Stimulation With Wire Leads to Restore Cough

This study is currently recruiting participants. (see Contacts and Locations)
Verified April 2015 by Case Western Reserve University
Sponsor:
Collaborators:
MetroHealth Medical Center
Information provided by (Responsible Party):
Anthony F. DiMarco, Case Western Reserve University
ClinicalTrials.gov Identifier:
NCT01659541
First received: May 23, 2012
Last updated: April 23, 2015
Last verified: April 2015
  Purpose

The purpose of this trial is to determine the efficacy of spinal cord stimulation, using wire leads, to produce an effective cough in patients with spinal cord injuries.


Condition Intervention
Spinal Cord Injuries
Spinal Cord Diseases
Paralysis
Central Nervous System Diseases
Cough
Trauma, Nervous System
Wounds and Injuries
Device: Expiratory muscle stimulator
Procedure: Implantation of device

Study Type: Interventional
Study Design: Endpoint Classification: Safety/Efficacy Study
Intervention Model: Single Group Assignment
Masking: Open Label
Primary Purpose: Treatment
Official Title: Spinal Cord Stimulation With Wire Leads to Restore Cough

Resource links provided by NLM:


Further study details as provided by Case Western Reserve University:

Primary Outcome Measures:
  • Measurements of peak expiratory airflow rate to evaluate efficacy of cough [ Time Frame: 2 years ] [ Designated as safety issue: No ]
  • Measurements of maximum airway pressure to evaluate efficacy of cough [ Time Frame: 2 years ] [ Designated as safety issue: No ]

Secondary Outcome Measures:
  • Assessment of need for caregiver support for secretion management as measured by a caregiver burden inventory and quality of life survey [ Time Frame: 2 years ] [ Designated as safety issue: No ]
    Survey will assess time dependency, personal development, and physical, social, and emotional health of the caregiver, as well as assess specific need for caregiver's assistance in managing secretions.

  • Assessment of ease in expectoration of secretions using a secretion management index [ Time Frame: 2 years ] [ Designated as safety issue: No ]
    Survey will assess difficulty, frequency, and severity of subject's secretion management.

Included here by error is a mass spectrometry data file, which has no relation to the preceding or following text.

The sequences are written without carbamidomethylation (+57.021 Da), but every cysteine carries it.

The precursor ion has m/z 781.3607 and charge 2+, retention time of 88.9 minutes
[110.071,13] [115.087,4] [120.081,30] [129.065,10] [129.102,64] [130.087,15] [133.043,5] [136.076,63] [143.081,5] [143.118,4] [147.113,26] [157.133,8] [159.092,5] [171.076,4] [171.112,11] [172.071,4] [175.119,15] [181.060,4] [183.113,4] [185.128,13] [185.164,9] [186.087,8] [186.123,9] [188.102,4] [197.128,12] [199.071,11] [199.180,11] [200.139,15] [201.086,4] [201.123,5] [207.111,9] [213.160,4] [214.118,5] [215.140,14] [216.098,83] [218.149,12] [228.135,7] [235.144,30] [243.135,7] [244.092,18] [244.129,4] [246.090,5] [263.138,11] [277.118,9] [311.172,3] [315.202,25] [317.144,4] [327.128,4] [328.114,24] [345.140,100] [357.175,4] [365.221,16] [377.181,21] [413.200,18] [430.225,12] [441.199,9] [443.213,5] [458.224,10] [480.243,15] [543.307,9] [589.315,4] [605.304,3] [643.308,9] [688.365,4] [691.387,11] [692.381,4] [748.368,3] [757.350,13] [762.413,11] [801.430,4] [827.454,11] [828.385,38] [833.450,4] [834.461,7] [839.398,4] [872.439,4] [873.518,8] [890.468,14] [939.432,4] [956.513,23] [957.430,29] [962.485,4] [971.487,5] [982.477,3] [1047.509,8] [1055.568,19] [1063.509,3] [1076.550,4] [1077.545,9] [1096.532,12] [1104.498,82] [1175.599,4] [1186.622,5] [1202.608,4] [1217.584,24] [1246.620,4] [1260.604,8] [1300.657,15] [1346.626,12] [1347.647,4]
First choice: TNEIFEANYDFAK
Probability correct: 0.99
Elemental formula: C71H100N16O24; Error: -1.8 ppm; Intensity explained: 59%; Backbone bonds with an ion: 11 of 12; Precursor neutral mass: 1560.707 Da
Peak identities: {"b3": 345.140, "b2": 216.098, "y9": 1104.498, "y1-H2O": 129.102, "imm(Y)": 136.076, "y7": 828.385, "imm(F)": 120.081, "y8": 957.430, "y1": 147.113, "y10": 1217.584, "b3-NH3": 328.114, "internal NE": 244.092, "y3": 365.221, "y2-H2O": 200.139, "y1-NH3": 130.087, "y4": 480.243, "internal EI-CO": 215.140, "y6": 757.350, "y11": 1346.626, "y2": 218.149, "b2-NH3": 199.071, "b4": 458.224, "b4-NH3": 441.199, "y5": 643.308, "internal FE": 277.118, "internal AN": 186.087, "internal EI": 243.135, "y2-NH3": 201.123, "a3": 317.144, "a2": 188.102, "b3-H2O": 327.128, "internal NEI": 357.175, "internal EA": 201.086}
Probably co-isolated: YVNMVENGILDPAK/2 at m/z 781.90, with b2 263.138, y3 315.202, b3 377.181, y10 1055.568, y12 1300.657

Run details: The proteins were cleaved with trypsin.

• Incidence of respiratory tract infections using a form [ Time Frame: 2 years ] [ Designated as safety issue: No ]
    Form covers frequency, type, severity, and antibiotic use for respiratory tract infections.

  • Assessment of quality of life as measured by the SCI QL-23 and quality of life surveys [ Time Frame: 2 years ] [ Designated as safety issue: No ]
    Survey will assess the subject's quality of life at home and in social situations, as well as assess specific need for managing secretions.


Estimated Enrollment: 16
Study Start Date: April 2015
Estimated Study Completion Date: August 2019
Estimated Primary Completion Date: February 2019 (Final data collection date for primary outcome measure)
Arms Assigned Interventions
Experimental: Procedure & Device
Procedure/Surgery: Implantation of device; Device: Expiratory Muscle Stimulator
Device: Expiratory muscle stimulator
The expiratory muscle stimulator consists of two small electrodes (wire leads) implanted on the surface of the spinal cord on the lower back to stimulate the expiratory muscles and restore cough. These electrodes are connected to an implanted receiver in the abdomen or chest wall. The device is activated through an external antenna connected to an external control box.
Other Name: Custom Finetech/Ardiem Sacral Anterior Root Stimulator
Procedure: Implantation of device
The expiratory muscle stimulator consists of two wire leads(each with two metal contacts) inserted onto the surface of their spinal cord on the lower back using a needle. The procedure to implant these wire leads is commonly used today for other purposes. This is a minimally invasive surgical technique with minimal risks. The wire leads are connected to an implanted receiver in the abdomen or chest wall. The device is activated through an external antenna connected to an external control box to stimulate the expiratory muscles and restore cough.

Detailed Description: